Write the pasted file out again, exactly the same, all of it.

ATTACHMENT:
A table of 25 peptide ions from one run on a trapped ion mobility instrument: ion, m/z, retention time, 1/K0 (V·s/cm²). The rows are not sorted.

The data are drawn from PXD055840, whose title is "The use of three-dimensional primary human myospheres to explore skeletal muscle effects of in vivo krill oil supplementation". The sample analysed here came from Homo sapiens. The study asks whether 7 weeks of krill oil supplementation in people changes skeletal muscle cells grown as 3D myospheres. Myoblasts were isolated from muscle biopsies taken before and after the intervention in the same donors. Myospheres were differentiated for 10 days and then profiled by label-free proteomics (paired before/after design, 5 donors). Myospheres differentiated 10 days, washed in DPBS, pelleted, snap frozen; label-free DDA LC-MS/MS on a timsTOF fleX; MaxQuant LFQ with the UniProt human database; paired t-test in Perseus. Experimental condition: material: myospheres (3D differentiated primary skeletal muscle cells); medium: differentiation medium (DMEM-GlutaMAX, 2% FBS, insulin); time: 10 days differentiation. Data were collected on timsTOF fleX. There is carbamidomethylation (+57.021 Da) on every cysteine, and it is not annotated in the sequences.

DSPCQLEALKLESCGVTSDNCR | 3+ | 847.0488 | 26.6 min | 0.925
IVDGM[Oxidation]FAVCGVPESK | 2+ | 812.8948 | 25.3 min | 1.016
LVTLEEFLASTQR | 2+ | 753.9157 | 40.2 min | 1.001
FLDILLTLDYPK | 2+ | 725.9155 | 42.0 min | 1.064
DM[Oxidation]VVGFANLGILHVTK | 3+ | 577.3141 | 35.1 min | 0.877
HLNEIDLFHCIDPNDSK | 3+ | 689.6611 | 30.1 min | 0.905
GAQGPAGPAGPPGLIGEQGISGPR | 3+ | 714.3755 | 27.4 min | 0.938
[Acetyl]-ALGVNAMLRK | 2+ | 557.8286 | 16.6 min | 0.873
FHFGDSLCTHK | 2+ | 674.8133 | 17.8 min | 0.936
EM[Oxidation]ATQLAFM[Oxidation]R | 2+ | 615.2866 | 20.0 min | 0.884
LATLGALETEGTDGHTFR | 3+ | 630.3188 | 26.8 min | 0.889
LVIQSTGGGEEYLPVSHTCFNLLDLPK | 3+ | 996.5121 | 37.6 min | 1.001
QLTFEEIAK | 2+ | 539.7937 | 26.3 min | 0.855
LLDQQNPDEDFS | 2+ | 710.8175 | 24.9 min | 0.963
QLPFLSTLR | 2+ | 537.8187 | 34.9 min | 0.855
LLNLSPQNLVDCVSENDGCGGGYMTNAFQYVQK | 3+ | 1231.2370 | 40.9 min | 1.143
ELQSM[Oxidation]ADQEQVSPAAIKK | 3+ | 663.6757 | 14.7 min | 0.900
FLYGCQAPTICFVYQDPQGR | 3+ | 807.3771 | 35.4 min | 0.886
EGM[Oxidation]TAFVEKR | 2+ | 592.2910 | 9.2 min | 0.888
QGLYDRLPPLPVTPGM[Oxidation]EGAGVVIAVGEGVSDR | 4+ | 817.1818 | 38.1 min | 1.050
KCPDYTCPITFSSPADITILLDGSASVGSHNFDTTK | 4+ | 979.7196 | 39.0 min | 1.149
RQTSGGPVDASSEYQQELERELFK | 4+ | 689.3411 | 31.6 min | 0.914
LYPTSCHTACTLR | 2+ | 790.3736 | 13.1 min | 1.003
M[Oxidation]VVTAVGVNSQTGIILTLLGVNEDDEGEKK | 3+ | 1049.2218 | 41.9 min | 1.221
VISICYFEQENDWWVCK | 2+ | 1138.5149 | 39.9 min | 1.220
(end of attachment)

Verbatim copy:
A table of 25 peptide ions from one run on a trapped ion mobility instrument: ion, m/z, retention time, 1/K0 (V·s/cm²). The rows are not sorted.

The data are drawn from PXD055840, whose title is "The use of three-dimensional primary human myospheres to explore skeletal muscle effects of in vivo krill oil supplementation". The sample analysed here came from Homo sapiens. The study asks whether 7 weeks of krill oil supplementation in people changes skeletal muscle cells grown as 3D myospheres. Myoblasts were isolated from muscle biopsies taken before and after the intervention in the same donors. Myospheres were differentiated for 10 days and then profiled by label-free proteomics (paired before/after design, 5 donors). Myospheres differentiated 10 days, washed in DPBS, pelleted, snap frozen; label-free DDA LC-MS/MS on a timsTOF fleX; MaxQuant LFQ with the UniProt human database; paired t-test in Perseus. Experimental condition: material: myospheres (3D differentiated primary skeletal muscle cells); medium: differentiation medium (DMEM-GlutaMAX, 2% FBS, insulin); time: 10 days differentiation. Data were collected on timsTOF fleX. There is carbamidomethylation (+57.021 Da) on every cysteine, and it is not annotated in the sequences.

DSPCQLEALKLESCGVTSDNCR | 3+ | 847.0488 | 26.6 min | 0.925
IVDGM[Oxidation]FAVCGVPESK | 2+ | 812.8948 | 25.3 min | 1.016
LVTLEEFLASTQR | 2+ | 753.9157 | 40.2 min | 1.001
FLDILLTLDYPK | 2+ | 725.9155 | 42.0 min | 1.064
DM[Oxidation]VVGFANLGILHVTK | 3+ | 577.3141 | 35.1 min | 0.877
HLNEIDLFHCIDPNDSK | 3+ | 689.6611 | 30.1 min | 0.905
GAQGPAGPAGPPGLIGEQGISGPR | 3+ | 714.3755 | 27.4 min | 0.938
[Acetyl]-ALGVNAMLRK | 2+ | 557.8286 | 16.6 min | 0.873
FHFGDSLCTHK | 2+ | 674.8133 | 17.8 min | 0.936
EM[Oxidation]ATQLAFM[Oxidation]R | 2+ | 615.2866 | 20.0 min | 0.884
LATLGALETEGTDGHTFR | 3+ | 630.3188 | 26.8 min | 0.889
LVIQSTGGGEEYLPVSHTCFNLLDLPK | 3+ | 996.5121 | 37.6 min | 1.001
QLTFEEIAK | 2+ | 539.7937 | 26.3 min | 0.855
LLDQQNPDEDFS | 2+ | 710.8175 | 24.9 min | 0.963
QLPFLSTLR | 2+ | 537.8187 | 34.9 min | 0.855
LLNLSPQNLVDCVSENDGCGGGYMTNAFQYVQK | 3+ | 1231.2370 | 40.9 min | 1.143
ELQSM[Oxidation]ADQEQVSPAAIKK | 3+ | 663.6757 | 14.7 min | 0.900
FLYGCQAPTICFVYQDPQGR | 3+ | 807.3771 | 35.4 min | 0.886
EGM[Oxidation]TAFVEKR | 2+ | 592.2910 | 9.2 min | 0.888
QGLYDRLPPLPVTPGM[Oxidation]EGAGVVIAVGEGVSDR | 4+ | 817.1818 | 38.1 min | 1.050
KCPDYTCPITFSSPADITILLDGSASVGSHNFDTTK | 4+ | 979.7196 | 39.0 min | 1.149
RQTSGGPVDASSEYQQELERELFK | 4+ | 689.3411 | 31.6 min | 0.914
LYPTSCHTACTLR | 2+ | 790.3736 | 13.1 min | 1.003
M[Oxidation]VVTAVGVNSQTGIILTLLGVNEDDEGEKK | 3+ | 1049.2218 | 41.9 min | 1.221
VISICYFEQENDWWVCK | 2+ | 1138.5149 | 39.9 min | 1.220